segment. If data is different, write source data
    to target disk, then go back to Step 1.
  • Shadow_Server process does copy I/Os
  • Does one 127-block segment at a time, from the
    beginning of the disk to the end, with no
    double-buffering or other speed-up tricks

127
Speeding Shadow Copies
  • Implications
  • Shadow copy completes fastest if data is
    identical beforehand
  • Fortunately, this is the most-common case
    re-adding a shadow member into shadowset again
    after it was a member before
  • If you know that a member will be removed and
    later re-added, the Mini-Copy capability can be a
    great time-saver.

128
Data Protection Mechanisms and Scenarios
  • Protection of the data is obviously extremely
    important in a disaster-tolerant cluster
  • Well examine the mechanisms Volume Shadowing
    uses to protect the data
  • Well look at one scenario that has happened in
    real life and resulted in data loss
  • Wrong-way Shadow Copy
  • Well also look at two obscure but potentially
    dangerous scenarios that theoretically could
    occur and would result in data loss
  • Creeping Doom and Rolling Disaster

129
Protecting Shadowed Data
  • Shadowing keeps a Generation Number in the SCB
    on shadow member disks
  • Shadowing Bumps the Generation number at the
    time of various shadowset events, such as
    mounting, dismounting, or membership changes
    (addition of a member or loss of a member)

130
Protecting Shadowed Data
  • Generation number is designed to monotonically
    increase over time, never decrease
  • Implementation is based on OpenVMS timestamp
    value
  • During a Bump operation it is increased
  • to the current time value, or
  • if the generation number already represents a
    time in the future for some reason (such as time
    skew among cluster member clocks), then it is
    simply incremented
  • The new value is stored on all shadowset members
    at the time of the Bump operation

131
Protecting Shadowed Data
  • Generation number in SCB on removed members will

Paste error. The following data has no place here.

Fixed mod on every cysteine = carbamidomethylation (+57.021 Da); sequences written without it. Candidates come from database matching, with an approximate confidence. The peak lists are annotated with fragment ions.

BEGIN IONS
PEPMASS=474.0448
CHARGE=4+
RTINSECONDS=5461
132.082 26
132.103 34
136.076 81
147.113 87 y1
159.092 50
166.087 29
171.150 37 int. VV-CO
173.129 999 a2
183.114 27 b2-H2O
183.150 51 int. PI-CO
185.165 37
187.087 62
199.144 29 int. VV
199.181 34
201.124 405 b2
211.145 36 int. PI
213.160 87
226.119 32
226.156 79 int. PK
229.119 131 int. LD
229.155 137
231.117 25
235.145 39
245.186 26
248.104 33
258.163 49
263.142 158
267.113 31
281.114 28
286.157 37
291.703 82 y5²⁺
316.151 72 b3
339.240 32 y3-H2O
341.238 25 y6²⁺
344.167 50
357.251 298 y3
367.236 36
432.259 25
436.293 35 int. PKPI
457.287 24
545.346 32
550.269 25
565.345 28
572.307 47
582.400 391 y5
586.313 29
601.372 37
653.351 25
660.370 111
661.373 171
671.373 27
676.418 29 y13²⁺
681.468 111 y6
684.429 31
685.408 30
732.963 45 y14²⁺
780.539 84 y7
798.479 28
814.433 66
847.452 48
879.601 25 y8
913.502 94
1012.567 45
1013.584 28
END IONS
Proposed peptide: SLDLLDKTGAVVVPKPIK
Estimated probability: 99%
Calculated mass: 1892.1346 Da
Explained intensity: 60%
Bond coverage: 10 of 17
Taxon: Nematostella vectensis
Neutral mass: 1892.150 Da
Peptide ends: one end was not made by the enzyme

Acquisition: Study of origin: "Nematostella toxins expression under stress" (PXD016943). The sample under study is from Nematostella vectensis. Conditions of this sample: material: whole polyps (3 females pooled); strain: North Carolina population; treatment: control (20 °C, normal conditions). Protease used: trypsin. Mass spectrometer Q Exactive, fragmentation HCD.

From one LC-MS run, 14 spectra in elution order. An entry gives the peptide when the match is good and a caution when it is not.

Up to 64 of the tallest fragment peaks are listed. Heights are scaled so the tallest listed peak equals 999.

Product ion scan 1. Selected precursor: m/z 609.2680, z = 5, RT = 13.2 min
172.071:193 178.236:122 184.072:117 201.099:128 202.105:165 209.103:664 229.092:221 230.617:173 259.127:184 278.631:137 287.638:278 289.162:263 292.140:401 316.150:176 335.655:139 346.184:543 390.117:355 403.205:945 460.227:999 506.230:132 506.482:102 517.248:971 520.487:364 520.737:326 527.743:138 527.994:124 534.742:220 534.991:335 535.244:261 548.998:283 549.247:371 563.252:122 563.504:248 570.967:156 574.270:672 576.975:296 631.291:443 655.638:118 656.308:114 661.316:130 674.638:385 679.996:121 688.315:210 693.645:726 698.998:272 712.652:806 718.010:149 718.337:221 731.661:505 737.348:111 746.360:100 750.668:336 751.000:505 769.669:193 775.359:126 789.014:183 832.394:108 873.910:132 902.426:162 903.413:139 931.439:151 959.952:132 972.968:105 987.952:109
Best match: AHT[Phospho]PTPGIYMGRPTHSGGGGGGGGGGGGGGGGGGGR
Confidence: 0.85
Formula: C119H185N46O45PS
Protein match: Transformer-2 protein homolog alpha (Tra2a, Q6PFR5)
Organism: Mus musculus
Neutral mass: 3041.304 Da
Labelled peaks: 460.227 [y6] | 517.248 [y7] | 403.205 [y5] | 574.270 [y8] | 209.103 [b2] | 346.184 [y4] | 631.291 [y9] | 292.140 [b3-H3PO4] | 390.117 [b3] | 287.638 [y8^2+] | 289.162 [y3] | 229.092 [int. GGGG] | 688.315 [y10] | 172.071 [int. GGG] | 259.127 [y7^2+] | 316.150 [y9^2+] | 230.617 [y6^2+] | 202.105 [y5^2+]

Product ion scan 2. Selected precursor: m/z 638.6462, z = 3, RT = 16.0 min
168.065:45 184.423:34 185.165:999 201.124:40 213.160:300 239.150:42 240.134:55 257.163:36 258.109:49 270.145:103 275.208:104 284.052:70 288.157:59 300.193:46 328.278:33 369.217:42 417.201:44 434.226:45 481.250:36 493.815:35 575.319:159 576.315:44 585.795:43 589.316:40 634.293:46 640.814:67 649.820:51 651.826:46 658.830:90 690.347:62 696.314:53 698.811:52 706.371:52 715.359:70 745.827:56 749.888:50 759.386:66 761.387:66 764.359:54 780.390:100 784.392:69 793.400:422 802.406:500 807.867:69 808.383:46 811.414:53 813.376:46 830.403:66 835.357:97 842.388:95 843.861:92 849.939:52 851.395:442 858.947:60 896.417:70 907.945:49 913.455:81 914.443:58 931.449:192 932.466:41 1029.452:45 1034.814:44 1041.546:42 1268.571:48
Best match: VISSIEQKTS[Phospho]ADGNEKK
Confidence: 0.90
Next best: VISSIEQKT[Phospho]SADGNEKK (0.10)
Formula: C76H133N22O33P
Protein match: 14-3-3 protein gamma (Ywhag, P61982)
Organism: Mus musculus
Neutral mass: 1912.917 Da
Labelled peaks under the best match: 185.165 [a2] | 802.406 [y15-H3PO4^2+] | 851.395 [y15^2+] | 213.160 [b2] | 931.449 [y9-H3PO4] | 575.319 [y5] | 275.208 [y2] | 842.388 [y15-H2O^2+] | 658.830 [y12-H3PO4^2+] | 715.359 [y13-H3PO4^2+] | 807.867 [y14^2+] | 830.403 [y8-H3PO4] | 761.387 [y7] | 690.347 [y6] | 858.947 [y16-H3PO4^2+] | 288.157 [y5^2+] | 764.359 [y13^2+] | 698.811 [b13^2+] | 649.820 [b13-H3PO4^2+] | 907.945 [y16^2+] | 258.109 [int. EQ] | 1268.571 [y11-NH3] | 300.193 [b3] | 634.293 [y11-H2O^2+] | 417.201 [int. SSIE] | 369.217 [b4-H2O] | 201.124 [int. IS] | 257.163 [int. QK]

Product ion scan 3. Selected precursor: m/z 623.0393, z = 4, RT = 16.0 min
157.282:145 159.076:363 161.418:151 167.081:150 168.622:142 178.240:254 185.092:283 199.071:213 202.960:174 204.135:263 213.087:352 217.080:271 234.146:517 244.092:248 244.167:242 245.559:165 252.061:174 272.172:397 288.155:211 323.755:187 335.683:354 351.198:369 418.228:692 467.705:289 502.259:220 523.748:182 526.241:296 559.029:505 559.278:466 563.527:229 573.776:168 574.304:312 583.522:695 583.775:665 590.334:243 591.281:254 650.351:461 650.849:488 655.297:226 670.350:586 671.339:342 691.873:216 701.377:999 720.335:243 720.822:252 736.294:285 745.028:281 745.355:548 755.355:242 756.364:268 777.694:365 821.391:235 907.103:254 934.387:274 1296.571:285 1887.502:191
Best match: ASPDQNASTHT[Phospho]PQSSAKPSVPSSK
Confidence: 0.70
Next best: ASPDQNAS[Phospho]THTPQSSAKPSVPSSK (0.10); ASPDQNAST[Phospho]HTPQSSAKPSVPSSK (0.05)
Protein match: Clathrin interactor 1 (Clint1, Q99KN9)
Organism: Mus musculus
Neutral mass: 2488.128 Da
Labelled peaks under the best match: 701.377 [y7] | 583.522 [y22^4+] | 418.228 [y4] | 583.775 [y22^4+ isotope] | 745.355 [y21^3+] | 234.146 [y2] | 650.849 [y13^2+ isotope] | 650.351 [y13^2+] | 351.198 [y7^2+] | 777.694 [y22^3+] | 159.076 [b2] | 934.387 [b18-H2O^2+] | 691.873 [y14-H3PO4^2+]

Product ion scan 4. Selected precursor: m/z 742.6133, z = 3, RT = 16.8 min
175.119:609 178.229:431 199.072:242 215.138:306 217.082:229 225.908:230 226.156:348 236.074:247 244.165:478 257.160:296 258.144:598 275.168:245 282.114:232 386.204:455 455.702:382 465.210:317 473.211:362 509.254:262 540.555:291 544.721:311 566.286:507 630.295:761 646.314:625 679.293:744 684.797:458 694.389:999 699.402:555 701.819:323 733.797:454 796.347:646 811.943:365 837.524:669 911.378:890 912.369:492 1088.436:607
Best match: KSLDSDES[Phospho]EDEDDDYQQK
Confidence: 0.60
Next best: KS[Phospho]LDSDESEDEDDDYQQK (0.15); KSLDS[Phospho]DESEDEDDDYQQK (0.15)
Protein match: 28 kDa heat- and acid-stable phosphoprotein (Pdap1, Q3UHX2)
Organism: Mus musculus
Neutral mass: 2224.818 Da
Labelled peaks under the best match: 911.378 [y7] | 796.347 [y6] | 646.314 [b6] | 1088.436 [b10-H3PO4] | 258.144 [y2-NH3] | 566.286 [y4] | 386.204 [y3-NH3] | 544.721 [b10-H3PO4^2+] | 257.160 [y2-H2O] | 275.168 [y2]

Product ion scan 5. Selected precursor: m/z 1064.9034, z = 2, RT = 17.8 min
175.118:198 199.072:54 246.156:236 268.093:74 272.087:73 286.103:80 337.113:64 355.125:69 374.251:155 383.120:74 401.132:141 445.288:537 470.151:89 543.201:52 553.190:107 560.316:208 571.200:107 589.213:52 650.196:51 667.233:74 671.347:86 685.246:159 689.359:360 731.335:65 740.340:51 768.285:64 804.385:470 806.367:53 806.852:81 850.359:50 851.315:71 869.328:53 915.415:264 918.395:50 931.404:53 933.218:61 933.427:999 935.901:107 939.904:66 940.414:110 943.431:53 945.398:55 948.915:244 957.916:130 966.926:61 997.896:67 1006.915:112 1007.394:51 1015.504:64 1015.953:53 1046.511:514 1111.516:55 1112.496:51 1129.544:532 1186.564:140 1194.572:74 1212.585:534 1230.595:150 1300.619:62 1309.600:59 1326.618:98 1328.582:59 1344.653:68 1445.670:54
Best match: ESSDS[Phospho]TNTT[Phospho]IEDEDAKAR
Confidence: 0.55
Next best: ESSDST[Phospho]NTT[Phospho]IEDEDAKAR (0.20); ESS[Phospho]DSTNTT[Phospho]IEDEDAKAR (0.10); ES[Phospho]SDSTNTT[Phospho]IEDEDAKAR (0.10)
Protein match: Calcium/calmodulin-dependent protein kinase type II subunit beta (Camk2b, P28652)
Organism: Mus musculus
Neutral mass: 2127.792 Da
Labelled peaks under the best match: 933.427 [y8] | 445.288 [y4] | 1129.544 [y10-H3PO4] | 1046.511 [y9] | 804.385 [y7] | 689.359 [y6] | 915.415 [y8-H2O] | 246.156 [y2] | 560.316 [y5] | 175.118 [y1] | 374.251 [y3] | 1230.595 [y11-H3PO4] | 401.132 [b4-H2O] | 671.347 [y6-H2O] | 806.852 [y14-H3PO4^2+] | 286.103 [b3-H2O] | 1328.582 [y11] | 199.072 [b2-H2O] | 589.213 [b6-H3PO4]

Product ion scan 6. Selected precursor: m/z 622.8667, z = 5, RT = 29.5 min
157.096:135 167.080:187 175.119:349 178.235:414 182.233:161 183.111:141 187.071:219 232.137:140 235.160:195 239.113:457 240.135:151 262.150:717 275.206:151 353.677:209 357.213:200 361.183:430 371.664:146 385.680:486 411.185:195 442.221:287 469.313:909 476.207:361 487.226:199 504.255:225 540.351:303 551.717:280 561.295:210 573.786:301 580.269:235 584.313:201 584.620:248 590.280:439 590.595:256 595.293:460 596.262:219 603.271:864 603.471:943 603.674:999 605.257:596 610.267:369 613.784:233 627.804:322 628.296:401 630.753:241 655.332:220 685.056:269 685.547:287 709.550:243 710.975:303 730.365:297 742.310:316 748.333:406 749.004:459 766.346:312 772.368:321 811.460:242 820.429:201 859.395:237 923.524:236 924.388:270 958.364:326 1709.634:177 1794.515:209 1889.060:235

thus gradually fall farther and farther behind
    that of current members
  • In comparing two disks, a later generation number
    should always be on the more up-to-date member,
    under normal circumstances

132
Wrong-Way Shadow Copy Scenario
  • Shadow-copy nightmare scenario
  • Shadow copy in wrong direction copies old data
    over new
  • Real-life example
  • Inter-site link failure occurs
  • Due to unbalanced votes, Site A continues to run
  • Shadowing increases generation numbers on Site A
    disks after removing Site B members from shadowset

133
Wrong-Way Shadow Copy
Site A
Site B
Incoming transactions
(Site now inactive)
Inter-site link
Data becomes stale
Data being updated
Generation number still at old value
Generation number now higher
134
Wrong-Way Shadow Copy
  • Site B is brought up briefly by itself
  • Shadowing cant see Site A disks. Shadowsets
    mount with Site B disks only. Shadowing bumps
    generation numbers on Site B disks. Generation
    number is now greater than on Site A disks.

135
Wrong-Way Shadow Copy
Site B
Site A
Isolated nodes rebooted just to check hardware
shadowsets mounted
Incoming transactions
Data still stale
Data being updated
Generation number now highest
Generation number unaffected
136
Wrong-Way Shadow Copy
  • Link gets fixed. Just to be safe, they decide
    to reboot the cluster from scratch. The main site
    is shut down. The remote site is shut down. Then
    both sites are rebooted at once.
  • Shadowing compares shadowset generation numbers
    and thinks the Site B disks are more current, and
    copies them over to Site As disks. Result Data
    Loss.

137
Wrong-Way Shadow Copy
Site A
Site B
Before link is restored, entire cluster is taken
down, just in case, then rebooted from scratch.
Inter-site link
Shadow Copy
Data still stale
Valid data overwritten
Generation number is highest
138
Protecting Shadowed Data
  • If shadowing cant see a later disks SCB (i.e.
    because the site or link to the site is down), it
    may use an older member and then update the
    Generation number to a current timestamp value
  • New /POLICYREQUIRE_MEMBERS qualifier on MOUNT
    command prevents a mount unless all of the listed
    members are present for Shadowing to compare
    Generation numbers on
  • New /POLICYVERIFY_LABEL qualifier on MOUNT means
    volume label on member must be SCRATCH_DISK, or
    it wont be added to the shadowset as a full-copy
    target

139
Creeping Doom Scenario
Inter-site link
Shadowset
140
Creeping Doom Scenario
A lightning strike hits the network room, taking
out (all of) the inter-site link(s).
Inter-site link
Shadowset
141
Creeping Doom Scenario
  • First symptom is failure of link(s) between two
    sites
  • Forces choice of which datacenter of the two will
    continue
  • Transactions then continue to be processed at
    chosen datacenter, updating the data

142
Creeping Doom Scenario
Incoming transactions
(Site now inactive)
Inter-site link
Data becomes stale
Data being updated
143
Creeping Doom Scenario
  • In this scenario, the same failure which caused
    the inter-site link(s) to go down expands to
    destroy the entire datacenter

144
Creeping Doom Scenario
Inter-site link
Data with updates is destroyed
Stale data
145
Creeping Doom Scenario